The Just Label It (JLI) Campaign announced today that a record-breaking one million Americans of all political persuasions have called on the FDA to label genetically engineered (GE) foods. Today, March 27, is the date that the FDA is required to respond to the petition. It took JLI and its more than 500 partner organizations less than 180 days to accumulate an historic number of public comments—a testament to the power of collective voices to demand our right to know what’s in our food. (I’ve written about the campaign before here, here, and here.) Read more
Today, the Food & Environment Reporting Network–the first and only independent, non-profit, non-partisan news organization that produces investigative reporting on food, agriculture, and environmental health in partnership with local and national media outlets–published its third report, “Farming Communities Facing Crisis Over Nitrate Pollution, Study Says,” on msnbc.com. Reporter Stett Holbrook takes a deep dive into a new study by UC Davis that reveals that nitrate contamination is severe and getting worse for hundreds of thousands of people in California’s farming communities.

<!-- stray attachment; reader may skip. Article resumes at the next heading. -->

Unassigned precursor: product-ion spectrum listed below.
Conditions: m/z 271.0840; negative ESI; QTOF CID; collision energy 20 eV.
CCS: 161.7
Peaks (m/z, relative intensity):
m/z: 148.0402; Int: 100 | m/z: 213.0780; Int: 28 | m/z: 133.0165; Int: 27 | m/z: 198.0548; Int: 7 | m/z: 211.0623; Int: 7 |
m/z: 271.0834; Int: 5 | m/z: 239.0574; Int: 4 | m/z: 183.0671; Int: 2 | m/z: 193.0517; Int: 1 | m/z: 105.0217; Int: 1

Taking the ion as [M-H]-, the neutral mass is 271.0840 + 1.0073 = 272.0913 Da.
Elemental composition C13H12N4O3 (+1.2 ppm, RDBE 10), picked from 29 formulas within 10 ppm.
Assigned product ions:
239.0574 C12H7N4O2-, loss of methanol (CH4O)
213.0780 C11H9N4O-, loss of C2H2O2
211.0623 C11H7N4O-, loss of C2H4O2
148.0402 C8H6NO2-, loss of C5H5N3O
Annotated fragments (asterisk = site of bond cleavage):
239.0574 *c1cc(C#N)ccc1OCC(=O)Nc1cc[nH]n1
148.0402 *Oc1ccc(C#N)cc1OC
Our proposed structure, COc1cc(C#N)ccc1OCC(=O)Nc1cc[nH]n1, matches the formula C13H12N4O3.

The most comprehensive assessment so far to date, the report also reveals that agriculture is the main source of 96 percent of nitrate pollution. The five counties in the study area–among the top 10 agricultural producing counties in the United States–include about 40 percent of California’s irrigated cropland and more than half of its dairy herds, representing a $13.7 billion slice of the state’s economy, Holbrook reports. Read more